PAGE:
1.5 million ex-felons can now vote in Florida

1.5 million ex-felons can now vote in Florida

1.5 million ex-felons can now vote in Florida

The passage of Amendment Four with support of 64 percent of voters could reverberate beyond Florida into the 2020 presidential election due to the outsize role the battleground state often plays in deciding close national elections.

- Potentially altering the election landscape in a key swing state, Florida voters Tuesday approved a ballot measure that will enable more than 1 million ex-felons to regain their voting rights. The language of the amendment excludes those convicted of murder and serious sexual offenses, but supporters still estimate that over 1 million Floridians who have served time in prison would become newly eligible to vote. "Our state's lifetime voting ban was the single most powerful voter suppression tactic in the country, shutting more people out of the voting booth and out of our democracy than any other single law or policy in the country". "That's what happens when we're able to transcend partisan politics and bickering, when we're able to transence racial anxieties and discourse, when we're able to come together as God's children".

Amendment 4 reached the ballot after a grassroots initiative that collected more than 800,000 signatures.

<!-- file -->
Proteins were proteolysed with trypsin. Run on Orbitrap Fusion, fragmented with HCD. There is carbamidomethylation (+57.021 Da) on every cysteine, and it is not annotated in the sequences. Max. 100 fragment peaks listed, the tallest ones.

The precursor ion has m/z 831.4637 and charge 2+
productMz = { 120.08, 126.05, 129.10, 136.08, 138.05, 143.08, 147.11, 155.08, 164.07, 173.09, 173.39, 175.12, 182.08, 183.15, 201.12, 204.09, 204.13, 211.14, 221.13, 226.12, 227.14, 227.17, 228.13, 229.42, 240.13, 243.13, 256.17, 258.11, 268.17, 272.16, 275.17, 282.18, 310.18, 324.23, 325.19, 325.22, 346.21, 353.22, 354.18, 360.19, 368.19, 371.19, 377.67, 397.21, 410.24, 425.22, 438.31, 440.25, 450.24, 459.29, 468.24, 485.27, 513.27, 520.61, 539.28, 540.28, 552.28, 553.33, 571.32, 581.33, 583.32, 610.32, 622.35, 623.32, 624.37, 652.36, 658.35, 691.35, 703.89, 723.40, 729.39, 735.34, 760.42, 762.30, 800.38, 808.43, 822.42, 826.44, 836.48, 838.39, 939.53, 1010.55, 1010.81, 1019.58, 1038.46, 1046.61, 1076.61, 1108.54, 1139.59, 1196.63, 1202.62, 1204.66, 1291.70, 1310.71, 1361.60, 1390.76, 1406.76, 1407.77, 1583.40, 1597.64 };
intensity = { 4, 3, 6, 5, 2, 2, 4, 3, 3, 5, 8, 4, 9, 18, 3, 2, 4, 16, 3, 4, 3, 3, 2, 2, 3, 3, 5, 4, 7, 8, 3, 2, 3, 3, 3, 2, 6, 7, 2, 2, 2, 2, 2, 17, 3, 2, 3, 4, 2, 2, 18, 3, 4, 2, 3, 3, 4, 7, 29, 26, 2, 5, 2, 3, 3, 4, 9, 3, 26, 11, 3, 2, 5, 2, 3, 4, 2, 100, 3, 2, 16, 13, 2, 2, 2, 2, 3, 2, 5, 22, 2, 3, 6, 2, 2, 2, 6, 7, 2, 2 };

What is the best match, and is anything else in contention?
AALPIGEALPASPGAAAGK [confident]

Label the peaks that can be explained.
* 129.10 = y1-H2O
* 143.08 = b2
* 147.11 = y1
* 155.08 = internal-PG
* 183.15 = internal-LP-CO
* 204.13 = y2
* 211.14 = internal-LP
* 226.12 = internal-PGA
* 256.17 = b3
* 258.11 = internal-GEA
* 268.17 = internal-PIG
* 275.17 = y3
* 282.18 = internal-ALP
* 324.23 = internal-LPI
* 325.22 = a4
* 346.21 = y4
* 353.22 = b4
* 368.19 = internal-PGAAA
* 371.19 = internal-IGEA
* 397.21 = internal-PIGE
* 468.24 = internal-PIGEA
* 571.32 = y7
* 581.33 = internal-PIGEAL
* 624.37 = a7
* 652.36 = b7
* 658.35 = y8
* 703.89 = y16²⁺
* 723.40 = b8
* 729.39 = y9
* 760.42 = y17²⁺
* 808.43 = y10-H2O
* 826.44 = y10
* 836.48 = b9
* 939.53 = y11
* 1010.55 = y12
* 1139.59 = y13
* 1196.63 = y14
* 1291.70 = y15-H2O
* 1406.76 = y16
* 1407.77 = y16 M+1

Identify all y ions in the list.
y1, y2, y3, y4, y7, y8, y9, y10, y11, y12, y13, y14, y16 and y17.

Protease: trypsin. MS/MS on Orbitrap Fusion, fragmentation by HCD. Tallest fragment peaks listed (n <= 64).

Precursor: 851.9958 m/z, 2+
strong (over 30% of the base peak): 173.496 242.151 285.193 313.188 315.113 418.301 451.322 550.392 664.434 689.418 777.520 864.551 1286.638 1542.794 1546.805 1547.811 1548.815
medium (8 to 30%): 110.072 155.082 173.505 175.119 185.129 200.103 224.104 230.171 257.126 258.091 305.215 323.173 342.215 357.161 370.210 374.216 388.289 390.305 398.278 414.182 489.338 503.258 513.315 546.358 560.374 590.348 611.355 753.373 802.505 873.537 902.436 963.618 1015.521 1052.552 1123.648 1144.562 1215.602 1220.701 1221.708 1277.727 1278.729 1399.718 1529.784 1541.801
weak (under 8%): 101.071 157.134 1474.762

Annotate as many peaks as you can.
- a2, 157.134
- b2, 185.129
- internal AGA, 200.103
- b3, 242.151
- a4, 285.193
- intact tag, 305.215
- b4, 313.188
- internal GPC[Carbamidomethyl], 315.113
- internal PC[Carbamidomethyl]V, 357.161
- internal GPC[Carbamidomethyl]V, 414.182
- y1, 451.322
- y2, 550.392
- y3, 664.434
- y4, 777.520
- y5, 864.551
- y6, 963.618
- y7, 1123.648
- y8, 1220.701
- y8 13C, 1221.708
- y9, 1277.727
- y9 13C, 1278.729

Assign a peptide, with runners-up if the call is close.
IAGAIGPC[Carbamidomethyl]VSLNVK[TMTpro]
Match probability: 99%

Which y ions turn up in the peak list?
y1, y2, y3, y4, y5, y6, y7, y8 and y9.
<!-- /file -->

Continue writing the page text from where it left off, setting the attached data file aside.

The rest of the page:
Still, Amendment 4 is a massive improvement over Florida's current law, which required felons to basically beg for their rights back in front of panel featuring Gov. Rick Scott and his cronies. This added to Florida's already lengthy wait list as the state now has a backlog of more than 10,000 cases. Scott only restored rights to 10 percent of felons who applied for re-enfranchisement; as of October first, there was a backlog of more than 10,000 pending applications.

Those changes motivated Meade into action.

"As expected, Floridians have affirmed that they are opposed to offshore oil drilling and furthermore believe that they have the right to breath clean air when in enclosed workspaces", said Constitution Revision Commission member Lisa Carlton, a former state senator, said in a statement to The News Service of Florida. Its stringent, complicated requirements led to a system that left one in five African-Americans disenfranchised, which is why Oliver called out the state so publicly.

Black codes and Jim Crow laws, however, systematically prevented African Americans from voting until the Voting Rights Act was passed in 1965. "We are just ready to go forth and see greater things take place in the state of Florida". We accomplished this victory through love and inclusion, not through fear.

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